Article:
The Endless Ping-Pong of U.S.-China Trade Talks
- Investors, according to many accounts, are newly chuffed by Donald Trump’s declaration—the second in a week—that he’s willing to suspend his March 1 deadline for slapping higher tariffs on $200 billion in U.S. imports from China if trade negotiators from the two countries move closer to a deal.
- China’s state-controlled Peoples’ Daily chortled that a U.S. trade delegation, led by Treasury Secretary Steven Mnuchin and Trade Representative Robert Lighthizer, has “made important progress” during their two days of meetings with Chinese counterparts in Beijing this week—and that, as Chinese negotiators head to Washington next week for a round of follow-up discussions, the two sides are making a “final sprint” towards the finish line.
- Even so, White House officials already are discussing a mid-March meeting between Trump and Chinese president Xi Jinping at Trump’s Mar-a-Lago resort where the two leaders would announce a final deal.
Suspicion of China's government is growing across the globe
- At the same time, multiple countries have threatened to cut relations with private Chinese technology giant Huawei over concerns its 5G network will provide Beijing with a backdoor to a global spy network.
- The Chinese technology juggernaut is a symbol of China's economic rise, growing over just 30 years to become one of the world's leading 5G network providers, in the process signing major contracts in countries on every continent.
- It was the fierce denunciation by the Turkish Foreign Ministry of Beijing's Xinjiang policies on February 9 which signaled a new shift against the Chinese government.
- Questions have been raised behind closed doors in the Chinese government over the aggressive tone of Chinese foreign policy under Xi. Some Chinese officials believe his "over-the-top" remarks on issues such as trade and the South China Sea have caused the Washington backlash.
CREDIT SUISSE: Here's why investors shouldn't assume China's economy is already recovering
- Credit Suisse analyst Andrew Garthwaite says signs of Chinese economic growth could be a fake-out.
- While he's seen big rallies in areas like emerging-market indexes and mining companies, he argues that the Chinese government hasn't yet added enough stimulus to the economy to loosen credit conditions.
- Garthwaite isn't going so far as to bet against a recovery, but he says stocks that are tightly linked to China's economy have climbed too quickly, which means the rally might be premature.
- At the same time, China was forced to tighten credit conditions as the government made big changes to the financial system and tried to handle its debts.
- Then, as last year's slowdown got more severe, the government in Beijing relaxed lending standards to boost growth again.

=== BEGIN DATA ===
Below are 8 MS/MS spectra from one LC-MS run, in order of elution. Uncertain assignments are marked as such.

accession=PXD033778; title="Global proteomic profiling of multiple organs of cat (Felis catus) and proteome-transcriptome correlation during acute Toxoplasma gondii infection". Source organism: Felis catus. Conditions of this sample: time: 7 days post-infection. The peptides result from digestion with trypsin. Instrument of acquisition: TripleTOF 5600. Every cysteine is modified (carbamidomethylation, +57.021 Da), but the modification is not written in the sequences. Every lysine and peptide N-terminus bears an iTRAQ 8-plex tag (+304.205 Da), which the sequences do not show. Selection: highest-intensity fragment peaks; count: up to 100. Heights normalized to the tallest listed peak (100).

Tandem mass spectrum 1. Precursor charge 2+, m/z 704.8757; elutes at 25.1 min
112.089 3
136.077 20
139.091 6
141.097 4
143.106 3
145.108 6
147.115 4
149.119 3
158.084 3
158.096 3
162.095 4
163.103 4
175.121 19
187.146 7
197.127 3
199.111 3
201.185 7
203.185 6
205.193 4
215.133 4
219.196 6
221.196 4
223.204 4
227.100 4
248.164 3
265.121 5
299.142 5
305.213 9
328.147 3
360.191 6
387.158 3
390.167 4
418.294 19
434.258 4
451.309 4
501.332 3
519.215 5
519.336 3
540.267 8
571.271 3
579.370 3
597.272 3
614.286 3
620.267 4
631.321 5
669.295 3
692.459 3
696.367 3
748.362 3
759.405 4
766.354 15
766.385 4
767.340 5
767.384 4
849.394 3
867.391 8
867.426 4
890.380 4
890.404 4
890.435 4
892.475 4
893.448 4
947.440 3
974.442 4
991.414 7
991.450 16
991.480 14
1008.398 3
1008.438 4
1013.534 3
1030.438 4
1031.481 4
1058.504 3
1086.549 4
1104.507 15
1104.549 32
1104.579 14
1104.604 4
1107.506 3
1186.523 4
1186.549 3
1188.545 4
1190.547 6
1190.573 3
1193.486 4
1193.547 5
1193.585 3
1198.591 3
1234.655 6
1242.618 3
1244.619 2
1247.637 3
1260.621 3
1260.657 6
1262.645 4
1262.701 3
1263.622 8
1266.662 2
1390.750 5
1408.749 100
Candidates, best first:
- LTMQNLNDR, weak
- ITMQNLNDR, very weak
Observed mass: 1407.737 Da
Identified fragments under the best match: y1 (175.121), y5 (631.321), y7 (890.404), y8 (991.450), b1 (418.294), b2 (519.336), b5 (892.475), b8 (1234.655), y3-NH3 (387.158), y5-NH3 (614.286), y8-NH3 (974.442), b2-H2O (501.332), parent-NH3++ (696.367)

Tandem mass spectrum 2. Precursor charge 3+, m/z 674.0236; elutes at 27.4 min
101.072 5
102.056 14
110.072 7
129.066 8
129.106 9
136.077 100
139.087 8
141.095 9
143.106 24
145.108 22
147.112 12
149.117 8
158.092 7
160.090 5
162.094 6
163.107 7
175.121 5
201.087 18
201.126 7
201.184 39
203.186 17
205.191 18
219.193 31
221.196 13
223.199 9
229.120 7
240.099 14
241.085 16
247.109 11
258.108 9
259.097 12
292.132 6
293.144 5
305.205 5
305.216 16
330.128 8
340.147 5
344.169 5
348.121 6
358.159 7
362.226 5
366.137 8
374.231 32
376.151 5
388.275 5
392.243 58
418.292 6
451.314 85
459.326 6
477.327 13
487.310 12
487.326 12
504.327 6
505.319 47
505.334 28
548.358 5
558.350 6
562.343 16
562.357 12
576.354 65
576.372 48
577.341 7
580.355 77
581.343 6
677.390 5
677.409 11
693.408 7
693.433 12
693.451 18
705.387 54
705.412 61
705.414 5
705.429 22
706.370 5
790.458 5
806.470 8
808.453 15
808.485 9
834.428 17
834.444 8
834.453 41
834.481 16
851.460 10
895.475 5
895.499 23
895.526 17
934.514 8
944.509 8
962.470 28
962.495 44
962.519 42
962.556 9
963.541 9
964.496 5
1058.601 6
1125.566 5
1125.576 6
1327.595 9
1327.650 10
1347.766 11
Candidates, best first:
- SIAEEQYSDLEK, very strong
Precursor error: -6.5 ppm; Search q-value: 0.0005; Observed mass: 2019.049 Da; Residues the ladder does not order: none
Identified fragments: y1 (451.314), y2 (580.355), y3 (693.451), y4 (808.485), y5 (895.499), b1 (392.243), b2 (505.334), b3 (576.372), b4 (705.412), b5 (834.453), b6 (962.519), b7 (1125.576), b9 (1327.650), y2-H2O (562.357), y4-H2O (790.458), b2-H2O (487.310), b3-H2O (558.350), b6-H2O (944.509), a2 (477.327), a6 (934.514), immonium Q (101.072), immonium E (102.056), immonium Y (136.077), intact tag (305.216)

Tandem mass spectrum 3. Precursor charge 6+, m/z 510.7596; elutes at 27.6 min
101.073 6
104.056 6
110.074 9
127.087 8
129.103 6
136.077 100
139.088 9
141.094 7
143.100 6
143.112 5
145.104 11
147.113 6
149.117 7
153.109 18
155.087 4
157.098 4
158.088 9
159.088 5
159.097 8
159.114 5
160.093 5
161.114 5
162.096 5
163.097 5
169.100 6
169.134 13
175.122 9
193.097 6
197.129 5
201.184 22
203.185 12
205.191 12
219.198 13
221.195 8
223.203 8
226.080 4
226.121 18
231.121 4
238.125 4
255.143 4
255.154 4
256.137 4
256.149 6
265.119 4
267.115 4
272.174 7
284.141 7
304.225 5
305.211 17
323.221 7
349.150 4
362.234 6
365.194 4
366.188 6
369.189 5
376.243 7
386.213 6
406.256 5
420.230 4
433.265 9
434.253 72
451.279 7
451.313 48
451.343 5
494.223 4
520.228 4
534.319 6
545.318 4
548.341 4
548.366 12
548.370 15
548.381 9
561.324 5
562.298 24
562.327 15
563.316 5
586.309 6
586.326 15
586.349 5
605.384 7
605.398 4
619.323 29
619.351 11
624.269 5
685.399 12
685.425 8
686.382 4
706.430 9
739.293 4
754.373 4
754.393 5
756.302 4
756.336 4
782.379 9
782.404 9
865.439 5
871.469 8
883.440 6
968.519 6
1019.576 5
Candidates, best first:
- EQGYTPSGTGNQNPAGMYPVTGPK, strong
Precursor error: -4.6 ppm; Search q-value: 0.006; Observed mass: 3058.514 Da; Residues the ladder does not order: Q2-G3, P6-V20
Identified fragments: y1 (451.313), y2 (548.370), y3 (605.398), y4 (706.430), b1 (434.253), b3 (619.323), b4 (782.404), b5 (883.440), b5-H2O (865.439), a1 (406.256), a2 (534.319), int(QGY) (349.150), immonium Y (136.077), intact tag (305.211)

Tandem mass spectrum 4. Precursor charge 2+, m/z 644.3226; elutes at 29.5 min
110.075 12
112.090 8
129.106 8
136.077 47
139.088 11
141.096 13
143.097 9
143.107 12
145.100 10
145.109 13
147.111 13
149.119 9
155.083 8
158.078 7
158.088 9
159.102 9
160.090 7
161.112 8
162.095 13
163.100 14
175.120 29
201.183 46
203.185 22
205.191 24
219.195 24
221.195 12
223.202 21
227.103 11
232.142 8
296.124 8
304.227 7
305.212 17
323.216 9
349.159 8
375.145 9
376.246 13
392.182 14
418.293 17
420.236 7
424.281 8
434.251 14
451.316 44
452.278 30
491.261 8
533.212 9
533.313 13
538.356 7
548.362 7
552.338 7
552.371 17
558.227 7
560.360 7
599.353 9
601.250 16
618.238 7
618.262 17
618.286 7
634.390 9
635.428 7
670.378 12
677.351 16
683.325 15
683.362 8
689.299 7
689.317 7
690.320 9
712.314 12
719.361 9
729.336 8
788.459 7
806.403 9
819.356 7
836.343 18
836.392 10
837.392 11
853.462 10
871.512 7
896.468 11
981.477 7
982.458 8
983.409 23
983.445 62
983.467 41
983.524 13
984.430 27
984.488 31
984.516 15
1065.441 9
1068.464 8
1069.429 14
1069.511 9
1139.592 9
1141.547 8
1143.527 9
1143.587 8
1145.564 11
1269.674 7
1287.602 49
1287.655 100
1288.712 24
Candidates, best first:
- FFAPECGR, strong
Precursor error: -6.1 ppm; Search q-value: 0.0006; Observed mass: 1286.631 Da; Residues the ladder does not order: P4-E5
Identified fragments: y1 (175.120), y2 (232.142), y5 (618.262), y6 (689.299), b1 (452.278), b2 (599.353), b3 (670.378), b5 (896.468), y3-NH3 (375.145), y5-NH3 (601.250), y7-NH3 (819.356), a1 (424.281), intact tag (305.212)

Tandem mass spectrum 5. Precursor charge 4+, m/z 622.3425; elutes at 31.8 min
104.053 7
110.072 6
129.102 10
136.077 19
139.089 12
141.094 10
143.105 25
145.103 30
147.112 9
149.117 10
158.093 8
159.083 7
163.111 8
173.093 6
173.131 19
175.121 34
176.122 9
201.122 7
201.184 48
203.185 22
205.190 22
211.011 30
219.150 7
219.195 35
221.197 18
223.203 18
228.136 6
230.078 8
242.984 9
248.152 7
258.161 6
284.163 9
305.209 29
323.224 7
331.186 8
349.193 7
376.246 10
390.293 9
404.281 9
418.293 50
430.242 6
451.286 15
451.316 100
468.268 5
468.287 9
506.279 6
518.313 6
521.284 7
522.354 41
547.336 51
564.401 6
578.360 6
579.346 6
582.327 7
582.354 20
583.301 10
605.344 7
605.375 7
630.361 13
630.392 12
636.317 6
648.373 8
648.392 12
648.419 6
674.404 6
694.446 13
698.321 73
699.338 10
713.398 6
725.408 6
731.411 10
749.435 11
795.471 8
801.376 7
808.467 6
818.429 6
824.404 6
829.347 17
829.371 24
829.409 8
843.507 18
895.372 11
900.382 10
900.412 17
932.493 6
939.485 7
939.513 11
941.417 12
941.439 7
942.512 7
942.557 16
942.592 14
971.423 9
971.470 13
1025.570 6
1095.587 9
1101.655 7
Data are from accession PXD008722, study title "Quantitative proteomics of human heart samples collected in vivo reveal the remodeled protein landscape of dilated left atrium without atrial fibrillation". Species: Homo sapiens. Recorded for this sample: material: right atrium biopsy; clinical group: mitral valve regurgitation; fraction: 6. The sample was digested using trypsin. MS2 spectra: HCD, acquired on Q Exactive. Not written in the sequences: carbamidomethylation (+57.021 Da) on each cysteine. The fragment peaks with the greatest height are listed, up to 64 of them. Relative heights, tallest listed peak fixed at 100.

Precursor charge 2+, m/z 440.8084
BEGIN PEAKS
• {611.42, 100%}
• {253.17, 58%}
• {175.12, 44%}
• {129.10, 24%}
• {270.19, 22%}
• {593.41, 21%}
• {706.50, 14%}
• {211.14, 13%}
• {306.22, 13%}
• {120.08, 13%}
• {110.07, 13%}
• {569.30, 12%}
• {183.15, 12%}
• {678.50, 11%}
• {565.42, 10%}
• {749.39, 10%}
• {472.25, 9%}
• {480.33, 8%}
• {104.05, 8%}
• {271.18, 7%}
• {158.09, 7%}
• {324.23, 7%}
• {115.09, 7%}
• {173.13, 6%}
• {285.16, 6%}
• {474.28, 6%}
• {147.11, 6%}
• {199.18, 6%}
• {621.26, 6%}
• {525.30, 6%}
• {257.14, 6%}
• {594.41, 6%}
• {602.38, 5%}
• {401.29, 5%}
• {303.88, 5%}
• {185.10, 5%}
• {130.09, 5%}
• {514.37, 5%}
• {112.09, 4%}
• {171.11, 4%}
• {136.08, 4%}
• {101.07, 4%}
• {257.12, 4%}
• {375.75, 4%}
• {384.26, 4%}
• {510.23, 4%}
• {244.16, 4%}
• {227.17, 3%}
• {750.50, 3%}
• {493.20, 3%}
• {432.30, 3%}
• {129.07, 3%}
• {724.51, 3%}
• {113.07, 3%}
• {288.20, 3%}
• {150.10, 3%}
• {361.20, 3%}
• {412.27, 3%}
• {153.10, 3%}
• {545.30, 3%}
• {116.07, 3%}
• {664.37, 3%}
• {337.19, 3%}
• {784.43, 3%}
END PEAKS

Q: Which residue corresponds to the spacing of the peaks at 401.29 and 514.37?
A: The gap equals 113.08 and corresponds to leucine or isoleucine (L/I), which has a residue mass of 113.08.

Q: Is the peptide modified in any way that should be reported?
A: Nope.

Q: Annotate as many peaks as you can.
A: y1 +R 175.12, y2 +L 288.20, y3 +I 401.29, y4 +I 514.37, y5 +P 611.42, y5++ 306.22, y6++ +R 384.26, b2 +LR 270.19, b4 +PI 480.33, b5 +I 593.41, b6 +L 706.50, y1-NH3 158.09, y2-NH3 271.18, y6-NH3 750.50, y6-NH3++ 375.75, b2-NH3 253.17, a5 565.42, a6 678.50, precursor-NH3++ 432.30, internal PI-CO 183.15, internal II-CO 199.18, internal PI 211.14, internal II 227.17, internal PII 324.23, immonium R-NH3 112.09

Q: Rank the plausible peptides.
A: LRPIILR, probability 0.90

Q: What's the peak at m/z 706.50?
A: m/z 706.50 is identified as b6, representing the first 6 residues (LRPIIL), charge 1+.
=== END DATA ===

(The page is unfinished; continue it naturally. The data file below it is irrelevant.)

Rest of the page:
‘Enormous economic harm’: Auto tariffs would add to pain of other trade measures, report says
- U.S. tariffs on auto imports would compound the pain of other recent trade measures, with the impact spilling across borders, even if Canada, Mexico and South Korea are exempted from the levies, says a leading analyst at the Center for Automotive Research.
- A new study by the centre found light-duty vehicle prices would climb by an average US$2,750 for American consumers if auto tariffs were added onto existing U.S. trade measures including tariffs on steel, aluminum and various Chinese goods.
- The Center for Automotive Research report looks at 10 scenarios for how the tariffs might be imposed, applying different combinations of policies and trade deals including the implementation of the revised NAFTA, Section 232 tariffs on steel and aluminum and Chinese imports.
The Fed could move markets this week when it tells us what it was thinking at the January meeting
- The Fed calmed the markets in late January when it said it could stop raising interest rates, but investors are watching the release of its meeting minutes for any sign the Fed could veer off its easy path.
- In what felt like an about face from its December meeting, Powell also emphasized that the Fed would be flexible with its balance sheet.
- Stocks were higher in the past week, even with Thursday's sell off on stunningly weak December retail sales data.
- So the coming week's data will also be important, including weekly jobless claims Thursday, which were higher for a third week this past week.
- Pande said the market broke out in the past week from a sideways trade it fell into earlier in the month.
- Pande said there's a risk that investors will read the Fed's minutes in the coming week a little more hawkish than it intends.
As Trump ponders auto tariffs, free-trade Republicans push back